For the first week of the Panther Packs program, every elementary student in the school received a form, which was to be taken home to their parents. Said form could be used to order a Panther Pack for the coming weekend. The reasoning behind giving a form to everyone was that it would inform the parents that the program was available to their children.

Now, after the initial run, forms are set aside within the classrooms of each elementary teacher. Students are free to take them as they please, without fear of the rest of their class knowing that they are using the program. Only the Shindledeckers, the teachers, and the recipients of the packs are aware of who is requesting the meal.

The distribution of the Panther Packs is designed to keep things anonymous as well. During the lunch period on Fridays, Emma and Sean handle the procedure. There are meetings for the Fellowship of Christian Athletes (FCA), which both of the older siblings regularly attend.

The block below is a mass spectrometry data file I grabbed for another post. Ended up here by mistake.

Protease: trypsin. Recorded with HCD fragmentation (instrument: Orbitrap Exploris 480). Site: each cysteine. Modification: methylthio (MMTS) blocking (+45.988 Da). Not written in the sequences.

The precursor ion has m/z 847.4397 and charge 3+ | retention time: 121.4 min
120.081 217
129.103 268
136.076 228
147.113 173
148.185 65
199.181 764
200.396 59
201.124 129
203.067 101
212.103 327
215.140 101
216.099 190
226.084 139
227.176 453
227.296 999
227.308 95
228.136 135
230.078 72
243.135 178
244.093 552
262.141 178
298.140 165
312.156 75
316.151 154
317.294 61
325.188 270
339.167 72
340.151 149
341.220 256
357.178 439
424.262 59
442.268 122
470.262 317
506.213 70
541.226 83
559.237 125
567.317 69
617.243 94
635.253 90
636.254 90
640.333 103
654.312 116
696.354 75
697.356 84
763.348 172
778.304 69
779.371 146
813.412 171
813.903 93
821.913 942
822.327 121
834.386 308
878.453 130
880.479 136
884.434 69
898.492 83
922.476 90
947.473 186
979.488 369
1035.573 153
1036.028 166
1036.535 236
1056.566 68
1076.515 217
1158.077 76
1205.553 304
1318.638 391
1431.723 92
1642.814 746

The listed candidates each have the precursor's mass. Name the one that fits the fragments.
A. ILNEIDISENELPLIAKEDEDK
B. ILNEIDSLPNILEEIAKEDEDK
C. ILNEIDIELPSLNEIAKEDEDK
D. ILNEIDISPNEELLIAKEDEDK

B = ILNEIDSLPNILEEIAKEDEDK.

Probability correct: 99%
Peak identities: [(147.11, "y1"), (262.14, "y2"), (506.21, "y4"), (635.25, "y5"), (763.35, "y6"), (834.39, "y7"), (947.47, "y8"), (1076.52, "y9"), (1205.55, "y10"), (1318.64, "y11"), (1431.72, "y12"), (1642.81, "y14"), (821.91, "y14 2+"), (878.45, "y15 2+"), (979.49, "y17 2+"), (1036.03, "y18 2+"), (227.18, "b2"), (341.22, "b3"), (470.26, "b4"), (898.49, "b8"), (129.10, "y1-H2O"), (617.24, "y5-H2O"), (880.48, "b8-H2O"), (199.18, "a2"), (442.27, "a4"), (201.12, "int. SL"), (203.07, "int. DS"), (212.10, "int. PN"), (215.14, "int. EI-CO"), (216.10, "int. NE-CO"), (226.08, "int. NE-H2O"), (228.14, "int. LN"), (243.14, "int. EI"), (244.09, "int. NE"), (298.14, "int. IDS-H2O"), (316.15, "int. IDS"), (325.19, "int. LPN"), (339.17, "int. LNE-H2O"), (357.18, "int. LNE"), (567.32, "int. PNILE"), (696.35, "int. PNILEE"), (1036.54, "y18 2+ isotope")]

“We miss a little bit in the beginning.” Emma confessed.

It’s during that brief period that the pair spring into action. They set off for the elementary hallways, Panther Packs in hand. The two drop off the packs in the appropriate lockers, assuring that the privacy of its owner remains intact. The bags don’t need to be returned until Wednesday of the following week.

As for how the eligibility of each applicant is decided, that task is actually quite simple.

“It’s just whoever asks.” Claimed Emma.